Guest post by Dr. Maithili Pai as part of our World Immunization Week awareness campaign.

Dr. Maithili Pai is a dental surgeon, currently pursuing a post-graduate program in pediatric dentistry at the University of California, Los Angeles. She is a Practo Ray user since June 2011.

There have been widespread rumours that vaccinations cause autism, and Dr. Pai debunks this myth for us. 


Do Vaccines Cause Autism? Here’s Exploring an Urban Legend.


There are some things in life that should just be a given. Game of Thrones getting renewed for another season, making fashion designers work with size 14 models, and well, getting kids vaccinated. Though why the second doesn’t happen is a mystery to me, the third being questioned is bewildering more than anything else.

I study in Los Angeles. The hub of all that is glamorous and flaky, trendy and hip, and yes, people here have opinions on everything. Staying here I know what is Kale and Quinoa, and the difference between the two. And if that doesn’t explain it, I don’t know what does.

Anyway, moving to the big immunization debate. It all began with an article that suggested a link between certain vaccines and Autism. Researchers analyzed medical & demographic records to find that the percentage of children with autism had been rising over the years, and linked this data with vaccination trends in the same period. They then concluded that vaccinations could be a cause of this steady increase in autism spectrum disorders.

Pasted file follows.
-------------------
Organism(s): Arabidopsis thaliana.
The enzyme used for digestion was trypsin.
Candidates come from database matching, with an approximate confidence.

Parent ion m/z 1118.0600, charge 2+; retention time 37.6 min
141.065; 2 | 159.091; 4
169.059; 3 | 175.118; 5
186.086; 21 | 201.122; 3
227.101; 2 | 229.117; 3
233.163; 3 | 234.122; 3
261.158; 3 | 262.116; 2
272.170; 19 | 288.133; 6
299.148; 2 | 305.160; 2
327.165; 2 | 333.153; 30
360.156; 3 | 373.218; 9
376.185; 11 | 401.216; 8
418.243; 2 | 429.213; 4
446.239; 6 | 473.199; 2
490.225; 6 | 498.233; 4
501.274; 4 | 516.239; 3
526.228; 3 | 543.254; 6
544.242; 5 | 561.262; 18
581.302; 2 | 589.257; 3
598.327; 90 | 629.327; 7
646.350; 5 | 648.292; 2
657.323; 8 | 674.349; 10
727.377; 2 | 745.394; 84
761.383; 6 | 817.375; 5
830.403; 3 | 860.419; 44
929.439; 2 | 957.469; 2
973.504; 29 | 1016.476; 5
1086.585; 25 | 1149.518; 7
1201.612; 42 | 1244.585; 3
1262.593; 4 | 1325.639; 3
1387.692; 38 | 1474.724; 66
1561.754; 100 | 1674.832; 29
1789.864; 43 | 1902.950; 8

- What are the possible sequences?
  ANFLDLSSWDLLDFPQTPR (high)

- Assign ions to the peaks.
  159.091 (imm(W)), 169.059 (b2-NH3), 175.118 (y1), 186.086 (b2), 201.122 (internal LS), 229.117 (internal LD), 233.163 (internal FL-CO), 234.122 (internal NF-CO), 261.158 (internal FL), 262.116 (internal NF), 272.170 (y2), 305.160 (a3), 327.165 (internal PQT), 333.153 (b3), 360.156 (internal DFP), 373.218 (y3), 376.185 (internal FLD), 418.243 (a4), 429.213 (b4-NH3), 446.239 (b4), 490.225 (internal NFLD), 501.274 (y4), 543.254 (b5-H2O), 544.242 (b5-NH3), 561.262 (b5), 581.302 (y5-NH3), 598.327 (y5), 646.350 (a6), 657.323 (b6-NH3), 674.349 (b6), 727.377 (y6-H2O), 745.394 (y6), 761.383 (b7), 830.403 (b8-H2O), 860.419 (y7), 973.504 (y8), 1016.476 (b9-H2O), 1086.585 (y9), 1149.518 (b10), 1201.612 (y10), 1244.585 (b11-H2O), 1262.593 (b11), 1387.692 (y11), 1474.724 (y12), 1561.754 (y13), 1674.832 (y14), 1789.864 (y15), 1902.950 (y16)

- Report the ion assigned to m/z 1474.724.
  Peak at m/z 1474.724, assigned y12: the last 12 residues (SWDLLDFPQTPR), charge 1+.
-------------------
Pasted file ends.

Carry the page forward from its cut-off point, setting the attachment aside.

However, they failed to conclude whether this was due to more cases being diagnosed (as the spectrum of autism disorders was widened), or due to an actual increase in the number of autism-affected patients. But it was irrefutably concluded that there had been a sharp numerical increase in autism spectrum disorder cases.

Interesting, isn’t it? Lets find out more.

What is autism spectrum disorder?

Autism spectrum disorder (ASD) describes a range of conditions classified as neuro-developmental disorders. Published in 2013, the autism spectrum now combines the previous diagnoses of autism, Asperger syndrome, pervasive developmental disorder not otherwise specified (PDD-NOS), childhood disintegrative disorder, and Rett syndrome.

The US has seen a steady and sharp growth in ASD cases in the last few years. Here is a graph to easily understand this:

Autism cases per 1,000 children in the U.S. from 1996 to 2007
Autism cases per 1,000 children in the U.S. from 1996 to 2007